Eviction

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In order to have you evicted, your landlord must:

  • give you a valid Notice to Vacate, and
  • apply to the Tribunal for a Possession Order

Your landlord has 2 ways in which to apply for a Possession Order-the standard procedure and the alternative procedure.

Standard procedure

According to the standard procedure, your landlord applies for a Possession Order and the Tribunal sends you a Notice of Hearing, which tells you the date, time and place of the hearing.

Your landlord must send you a copy of the application. If the Tribunal is satisfi ed that your landlord is entitled to give you the notice and it has not been withdrawn, a Possession Order must be made. (This does not apply to a Notice to Vacate for rent arrears.)

If a Possession Order is granted, the landlord may purchase a Warrant of Possession, which authorises the police to evict you.

If the landlord is granted a Possession Order and you have nowhere to go, you can ask the Tribunal to postpone the warrant for up to 30 days.

The Tribunal must be satisfied that you will suffer hardship if it is not postponed and that it would be greater than any hardship your landlord would suffer. (This does not apply to a Possession Order arising from a Notice to Vacate for maliciousdamage, danger, for the premises being unfit for habitation or an order made using the alternative procedure.)

Alternative procedure

If your landlord has given you a Notice to Vacate for rent arrears or because you have a fixed-term agreement that is due to expire, they can use the alternative procedure.

The alternative procedure allows the Principal Registrar of the Tribunal to grant a Possession Order without a Tribunal hearing and without you having a chance to state your case.

There will only be a hearing if you lodge a Notice of Objection to your landlord’s application. If you receive a Notice to Vacate under the alternative procedure and you want to avoid being evicted, you should contact the Tenants Union for advice as soon as possible as strict time limits apply.

Tribunal hearings for rent arrears

At the hearing, the Tribunal may grant the landlord a Possession Order, or it may order that you can stay in the property but must repay the arrears.

If you are not sure if you can afford a payment arrangement contact a financial counsellor for advice. It is a good idea to take evidence to the hearing showing that you can afford to pay off the arrears.

For more information on how to avoid eviction for rent arrears, contact the Tenants Union.

Review hearings & eviction

If you find out that a Possession Order has been granted but you did not attend the hearing, you can apply to the Tribunal for a review of the order.

You will need to do this before the police evict you. Once you have been evicted, the Tribunal has no power to get you back into the property. If possible, you should apply for an urgent rehearing by going to the Tribunal in person.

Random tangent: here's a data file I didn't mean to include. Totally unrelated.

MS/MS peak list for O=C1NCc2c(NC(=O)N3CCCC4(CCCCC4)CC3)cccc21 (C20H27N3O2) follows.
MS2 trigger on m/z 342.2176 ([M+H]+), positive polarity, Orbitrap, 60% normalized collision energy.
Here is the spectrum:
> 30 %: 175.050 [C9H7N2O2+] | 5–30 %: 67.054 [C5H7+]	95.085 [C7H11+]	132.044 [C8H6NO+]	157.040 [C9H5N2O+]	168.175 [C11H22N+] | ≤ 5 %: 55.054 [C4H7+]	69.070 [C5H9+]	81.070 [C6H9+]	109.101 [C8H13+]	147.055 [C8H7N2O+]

If you live in the country or are unable to go to the Tribunal, you should ring the Tribunal registry and ask them to tell you how to apply for a review, or contact the Tenants Union for advice.

When you apply for a review you should check that the Tribunal contacts the police to stop them from carrying out the eviction before your rehearing takes place.

When your application for a review is heard you will need to convince the Tribunal member that you had a good reason for not appearing at the original hearing. If the Tribunal member accepts your explanation, the initial decision will be set aside and your landlord’s application will be reheard.

There is no fee for applying to the Tribunal for a rehearing.

Illegal evictions

It is illegal for a landlord or agent, or anyone acting on their behalf to attempt to physically evict you or to change the locks. Only the police can carry out an eviction.

If your landlord or agent attempts to evict you, you should call the police. If you believe that your landlord is about to illegally evict you or you have been illegally evicted, you should immediately go to the Tribunal at 55 King Street, Melbourne if possible and apply for an interim restraining order.

An order can be made without your landlord being present and it will be upheld until a return hearing is listed, when your landlord will be given the opportunity to present their side of the story and the order may be changed, depending on the evidence.

The Tribunal can make an order restraining your landlord from illegally evicting you, or one that allows you back into the property if possible.

If you are (or are about to be) illegally evicted you should contact the Tenants Union for advice as soon as possible. You should also lodge a complaint with the Director of Consumer Affairs Victoria.

There is a maximum penalty of $7,328.40 (at the time of printing) if your landlord is prosecuted and convicted. You can also seek compensation for any inconvenience, costs, loss or damage to your goods caused by an illegal eviction. (See ‘Complaints about landlords & real estate agents’ and ‘Compensation & compliance’.)